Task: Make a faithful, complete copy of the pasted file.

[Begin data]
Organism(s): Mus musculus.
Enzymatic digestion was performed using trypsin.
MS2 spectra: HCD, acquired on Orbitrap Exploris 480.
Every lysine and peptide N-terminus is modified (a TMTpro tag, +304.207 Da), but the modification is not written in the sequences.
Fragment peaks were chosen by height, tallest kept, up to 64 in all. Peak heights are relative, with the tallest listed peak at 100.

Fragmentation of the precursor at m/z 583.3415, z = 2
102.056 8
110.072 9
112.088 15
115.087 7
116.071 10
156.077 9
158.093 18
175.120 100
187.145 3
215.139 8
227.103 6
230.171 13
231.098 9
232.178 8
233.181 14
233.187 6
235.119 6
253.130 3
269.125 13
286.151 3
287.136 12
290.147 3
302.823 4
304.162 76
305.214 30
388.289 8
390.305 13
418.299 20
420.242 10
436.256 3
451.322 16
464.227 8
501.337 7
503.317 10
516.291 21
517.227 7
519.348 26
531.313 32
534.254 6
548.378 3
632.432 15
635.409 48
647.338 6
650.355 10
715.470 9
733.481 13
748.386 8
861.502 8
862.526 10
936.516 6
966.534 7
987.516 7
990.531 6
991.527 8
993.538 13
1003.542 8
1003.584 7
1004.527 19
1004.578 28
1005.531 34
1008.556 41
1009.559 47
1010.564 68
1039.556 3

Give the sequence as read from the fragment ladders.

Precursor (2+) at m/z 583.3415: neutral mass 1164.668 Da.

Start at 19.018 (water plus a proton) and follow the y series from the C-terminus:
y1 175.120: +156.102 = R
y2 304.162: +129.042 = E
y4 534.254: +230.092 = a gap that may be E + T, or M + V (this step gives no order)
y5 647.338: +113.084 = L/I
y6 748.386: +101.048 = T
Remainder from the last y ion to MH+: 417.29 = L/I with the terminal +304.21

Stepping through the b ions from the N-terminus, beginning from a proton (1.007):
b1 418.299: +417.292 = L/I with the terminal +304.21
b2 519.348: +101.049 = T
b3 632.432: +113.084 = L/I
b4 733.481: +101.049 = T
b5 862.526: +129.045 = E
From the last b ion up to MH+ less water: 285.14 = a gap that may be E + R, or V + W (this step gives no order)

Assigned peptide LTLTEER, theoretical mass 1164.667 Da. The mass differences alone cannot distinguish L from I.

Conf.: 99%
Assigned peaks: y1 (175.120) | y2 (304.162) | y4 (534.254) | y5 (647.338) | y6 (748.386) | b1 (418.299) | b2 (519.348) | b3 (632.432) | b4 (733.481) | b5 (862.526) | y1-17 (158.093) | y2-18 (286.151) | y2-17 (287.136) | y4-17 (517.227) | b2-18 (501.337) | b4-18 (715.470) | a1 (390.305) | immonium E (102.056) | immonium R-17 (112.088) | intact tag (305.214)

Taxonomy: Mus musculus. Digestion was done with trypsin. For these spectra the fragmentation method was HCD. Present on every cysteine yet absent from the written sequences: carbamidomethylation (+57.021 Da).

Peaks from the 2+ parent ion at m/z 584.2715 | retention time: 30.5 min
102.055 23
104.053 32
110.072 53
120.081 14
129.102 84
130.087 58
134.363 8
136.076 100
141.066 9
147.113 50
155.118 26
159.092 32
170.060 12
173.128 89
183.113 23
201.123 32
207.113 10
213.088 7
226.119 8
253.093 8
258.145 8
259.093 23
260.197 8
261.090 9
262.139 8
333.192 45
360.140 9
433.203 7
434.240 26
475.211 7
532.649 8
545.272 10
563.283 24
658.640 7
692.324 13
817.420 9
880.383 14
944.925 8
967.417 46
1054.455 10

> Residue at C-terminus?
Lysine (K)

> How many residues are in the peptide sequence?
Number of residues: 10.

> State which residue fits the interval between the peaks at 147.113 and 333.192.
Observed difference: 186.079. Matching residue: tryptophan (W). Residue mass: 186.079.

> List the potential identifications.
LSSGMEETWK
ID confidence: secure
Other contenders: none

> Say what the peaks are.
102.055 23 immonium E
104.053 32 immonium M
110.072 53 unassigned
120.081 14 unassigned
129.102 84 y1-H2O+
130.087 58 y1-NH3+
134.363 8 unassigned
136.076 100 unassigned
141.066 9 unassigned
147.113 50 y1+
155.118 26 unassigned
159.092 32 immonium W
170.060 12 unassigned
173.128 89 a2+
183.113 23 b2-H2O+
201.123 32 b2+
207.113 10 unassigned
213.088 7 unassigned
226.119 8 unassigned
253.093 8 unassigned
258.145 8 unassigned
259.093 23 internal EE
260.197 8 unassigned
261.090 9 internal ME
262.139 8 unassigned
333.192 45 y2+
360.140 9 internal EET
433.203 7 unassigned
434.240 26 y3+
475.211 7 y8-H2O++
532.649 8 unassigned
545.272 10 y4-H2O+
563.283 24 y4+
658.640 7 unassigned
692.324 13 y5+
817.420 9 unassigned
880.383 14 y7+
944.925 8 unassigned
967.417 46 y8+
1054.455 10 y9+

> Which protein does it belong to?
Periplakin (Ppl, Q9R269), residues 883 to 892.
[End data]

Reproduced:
Organism(s): Mus musculus.
Enzymatic digestion was performed using trypsin.
MS2 spectra: HCD, acquired on Orbitrap Exploris 480.
Every lysine and peptide N-terminus is modified (a TMTpro tag, +304.207 Da), but the modification is not written in the sequences.
Fragment peaks were chosen by height, tallest kept, up to 64 in all. Peak heights are relative, with the tallest listed peak at 100.

Fragmentation of the precursor at m/z 583.3415, z = 2
102.056 8
110.072 9
112.088 15
115.087 7
116.071 10
156.077 9
158.093 18
175.120 100
187.145 3
215.139 8
227.103 6
230.171 13
231.098 9
232.178 8
233.181 14
233.187 6
235.119 6
253.130 3
269.125 13
286.151 3
287.136 12
290.147 3
302.823 4
304.162 76
305.214 30
388.289 8
390.305 13
418.299 20
420.242 10
436.256 3
451.322 16
464.227 8
501.337 7
503.317 10
516.291 21
517.227 7
519.348 26
531.313 32
534.254 6
548.378 3
632.432 15
635.409 48
647.338 6
650.355 10
715.470 9
733.481 13
748.386 8
861.502 8
862.526 10
936.516 6
966.534 7
987.516 7
990.531 6
991.527 8
993.538 13
1003.542 8
1003.584 7
1004.527 19
1004.578 28
1005.531 34
1008.556 41
1009.559 47
1010.564 68
1039.556 3

Give the sequence as read from the fragment ladders.

Precursor (2+) at m/z 583.3415: neutral mass 1164.668 Da.

Start at 19.018 (water plus a proton) and follow the y series from the C-terminus:
y1 175.120: +156.102 = R
y2 304.162: +129.042 = E
y4 534.254: +230.092 = a gap that may be E + T, or M + V (this step gives no order)
y5 647.338: +113.084 = L/I
y6 748.386: +101.048 = T
Remainder from the last y ion to MH+: 417.29 = L/I with the terminal +304.21

Stepping through the b ions from the N-terminus, beginning from a proton (1.007):
b1 418.299: +417.292 = L/I with the terminal +304.21
b2 519.348: +101.049 = T
b3 632.432: +113.084 = L/I
b4 733.481: +101.049 = T
b5 862.526: +129.045 = E
From the last b ion up to MH+ less water: 285.14 = a gap that may be E + R, or V + W (this step gives no order)

Assigned peptide LTLTEER, theoretical mass 1164.667 Da. The mass differences alone cannot distinguish L from I.

Conf.: 99%
Assigned peaks: y1 (175.120) | y2 (304.162) | y4 (534.254) | y5 (647.338) | y6 (748.386) | b1 (418.299) | b2 (519.348) | b3 (632.432) | b4 (733.481) | b5 (862.526) | y1-17 (158.093) | y2-18 (286.151) | y2-17 (287.136) | y4-17 (517.227) | b2-18 (501.337) | b4-18 (715.470) | a1 (390.305) | immonium E (102.056) | immonium R-17 (112.088) | intact tag (305.214)

Taxonomy: Mus musculus. Digestion was done with trypsin. For these spectra the fragmentation method was HCD. Present on every cysteine yet absent from the written sequences: carbamidomethylation (+57.021 Da).

Peaks from the 2+ parent ion at m/z 584.2715 | retention time: 30.5 min
102.055 23
104.053 32
110.072 53
120.081 14
129.102 84
130.087 58
134.363 8
136.076 100
141.066 9
147.113 50
155.118 26
159.092 32
170.060 12
173.128 89
183.113 23
201.123 32
207.113 10
213.088 7
226.119 8
253.093 8
258.145 8
259.093 23
260.197 8
261.090 9
262.139 8
333.192 45
360.140 9
433.203 7
434.240 26
475.211 7
532.649 8
545.272 10
563.283 24
658.640 7
692.324 13
817.420 9
880.383 14
944.925 8
967.417 46
1054.455 10

> Residue at C-terminus?
Lysine (K)

> How many residues are in the peptide sequence?
Number of residues: 10.

> State which residue fits the interval between the peaks at 147.113 and 333.192.
Observed difference: 186.079. Matching residue: tryptophan (W). Residue mass: 186.079.

> List the potential identifications.
LSSGMEETWK
ID confidence: secure
Other contenders: none

> Say what the peaks are.
102.055 23 immonium E
104.053 32 immonium M
110.072 53 unassigned
120.081 14 unassigned
129.102 84 y1-H2O+
130.087 58 y1-NH3+
134.363 8 unassigned
136.076 100 unassigned
141.066 9 unassigned
147.113 50 y1+
155.118 26 unassigned
159.092 32 immonium W
170.060 12 unassigned
173.128 89 a2+
183.113 23 b2-H2O+
201.123 32 b2+
207.113 10 unassigned
213.088 7 unassigned
226.119 8 unassigned
253.093 8 unassigned
258.145 8 unassigned
259.093 23 internal EE
260.197 8 unassigned
261.090 9 internal ME
262.139 8 unassigned
333.192 45 y2+
360.140 9 internal EET
433.203 7 unassigned
434.240 26 y3+
475.211 7 y8-H2O++
532.649 8 unassigned
545.272 10 y4-H2O+
563.283 24 y4+
658.640 7 unassigned
692.324 13 y5+
817.420 9 unassigned
880.383 14 y7+
944.925 8 unassigned
967.417 46 y8+
1054.455 10 y9+

> Which protein does it belong to?
Periplakin (Ppl, Q9R269), residues 883 to 892.